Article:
Assessments of Information Literacy available online (Information Literacy Assessments)

Taylor - brief Sample Assignments -- from University of Maryland University College Portfolio Assessment -- from Teesside University -- description of portfolio assignments can be found in the appendix of this article, beginning on p. 32 Information Literacy Skills Survey -- from the Plano (Texas) Independent School District -- a series of fill-in-the-blank and short essay questions for the middle school level LILO (Learning Information Literacy Online) Tutorial plus Rubrics -- from the University of Hawai'i Libraries -- The first link takes you to an online tutorial that can be used as part of a course or completed independently.

A nice feature of the tutorial is that you can have students complete journal entries associated with specific information literacy skills in response to specific prompts. Information Literacy Assessment: Standards-based Tools and Assignments - Teresa Y. Neely - Google Books. Catching up with information literacy assessment. Resources for program evaluation Cheryl L.

Catching up with information literacy assessment

Blevens + Author Affiliations In March 2009, the Higher Education Research Institute at UCLA released its triennial report on national faculty norms for 2007–08, which were based on survey responses from 22,562 full-time faculty at 372 four-year colleges and universities nationwide.1 For 97.2 percent of the faculty surveyed, helping students to evaluate the quality and reliability of information was a top goal for undergraduate education. THRESHOLD ACHIEVEMENT About the Test. The Threshold Achievement Test of Information Literacy will be field tested in the academic year 2015-16.

THRESHOLD ACHIEVEMENT About the Test

The test will be organized in 4 modules, each designed to be administered separately. The content for each module is inspired by one or more of the frames of the ACRL IL Framework. The first module to be field tested will be Evaluating Process & Authority. This module is based on outcomes and performance indicators that draw from the ACRL IL frames called “Information Creation as a Process” and “Authority is Constructed and Contextual.”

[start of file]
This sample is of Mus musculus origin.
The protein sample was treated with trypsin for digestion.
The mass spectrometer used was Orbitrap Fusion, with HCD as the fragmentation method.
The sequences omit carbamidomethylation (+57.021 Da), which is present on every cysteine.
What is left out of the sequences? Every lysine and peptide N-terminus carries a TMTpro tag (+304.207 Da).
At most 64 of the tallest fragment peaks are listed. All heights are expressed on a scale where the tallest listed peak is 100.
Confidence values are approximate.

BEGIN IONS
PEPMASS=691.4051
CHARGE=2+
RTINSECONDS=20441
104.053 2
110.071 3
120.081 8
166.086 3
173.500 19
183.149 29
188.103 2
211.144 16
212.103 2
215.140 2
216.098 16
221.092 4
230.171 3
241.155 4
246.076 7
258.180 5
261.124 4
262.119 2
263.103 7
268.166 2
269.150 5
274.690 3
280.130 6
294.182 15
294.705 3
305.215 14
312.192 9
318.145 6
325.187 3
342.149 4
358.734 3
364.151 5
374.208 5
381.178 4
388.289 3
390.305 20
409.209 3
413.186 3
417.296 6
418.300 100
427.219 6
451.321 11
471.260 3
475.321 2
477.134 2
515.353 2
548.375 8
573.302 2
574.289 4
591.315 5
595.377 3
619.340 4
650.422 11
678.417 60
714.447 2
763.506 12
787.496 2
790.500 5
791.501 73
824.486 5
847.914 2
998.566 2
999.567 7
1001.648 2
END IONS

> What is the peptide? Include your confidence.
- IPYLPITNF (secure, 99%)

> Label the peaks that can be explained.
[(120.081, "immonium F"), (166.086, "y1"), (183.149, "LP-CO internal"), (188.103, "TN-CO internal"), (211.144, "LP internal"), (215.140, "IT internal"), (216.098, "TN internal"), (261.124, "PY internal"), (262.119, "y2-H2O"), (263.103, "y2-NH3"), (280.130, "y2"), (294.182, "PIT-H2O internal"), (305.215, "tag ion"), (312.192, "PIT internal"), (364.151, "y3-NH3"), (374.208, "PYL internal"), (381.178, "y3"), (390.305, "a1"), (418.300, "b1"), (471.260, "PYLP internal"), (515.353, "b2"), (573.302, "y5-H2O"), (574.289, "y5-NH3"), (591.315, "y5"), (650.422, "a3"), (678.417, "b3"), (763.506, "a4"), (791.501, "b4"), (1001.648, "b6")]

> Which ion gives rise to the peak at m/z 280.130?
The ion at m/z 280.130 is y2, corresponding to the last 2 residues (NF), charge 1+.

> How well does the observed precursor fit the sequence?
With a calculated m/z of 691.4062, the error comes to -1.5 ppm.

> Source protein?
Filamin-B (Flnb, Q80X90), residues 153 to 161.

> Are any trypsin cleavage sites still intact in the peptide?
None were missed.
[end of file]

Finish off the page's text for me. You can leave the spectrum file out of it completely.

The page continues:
Below you can see how each of the six ACRL IL frames is connected to the TATIL modules. After field testing Evaluating Process & Authority in early fall 2015, the other modules will be field tested in the following order: Strategic Searching (late fall 2015), Research & Scholarship (early spring 2016), and The Value of Information (late spring 2016). TRAILS: Tool for Real-time Assessment of Information Literacy Skills. Information Literacy Test. Information Literacy Assessment. Rubrics - Information Literacy Tools @ Pitt - LibGuides at University of Pittsburgh. Most educators define a rubric as a scoring tool that lists the criteria for performance of specific tasks by a defined level.

Rubrics - Information Literacy Tools @ Pitt - LibGuides at University of Pittsburgh

Rethinking Classroom Assessment with Purpose in Mind. InformationLiteracy.pdf. Association of American Colleges & Universities. The VALUE rubrics were developed by teams of faculty experts representing colleges and universities across the United States through a process that examined many existing campus rubrics and related documents for each learning outcome and incorporated additional feedback from faculty.

Association of American Colleges & Universities

The rubrics articulate fundamental criteria for each learning outcome, with performance descriptors demonstrating progressively more sophisticated levels of attainment. The rubrics are intended for institutional-level use in evaluating and discussing student learning, not for grading. The core expectations articulated in all 16 of the VALUE rubrics can and should be translated into the language of individual campuses, disciplines, and even courses. Middle States Commission on Higher Education.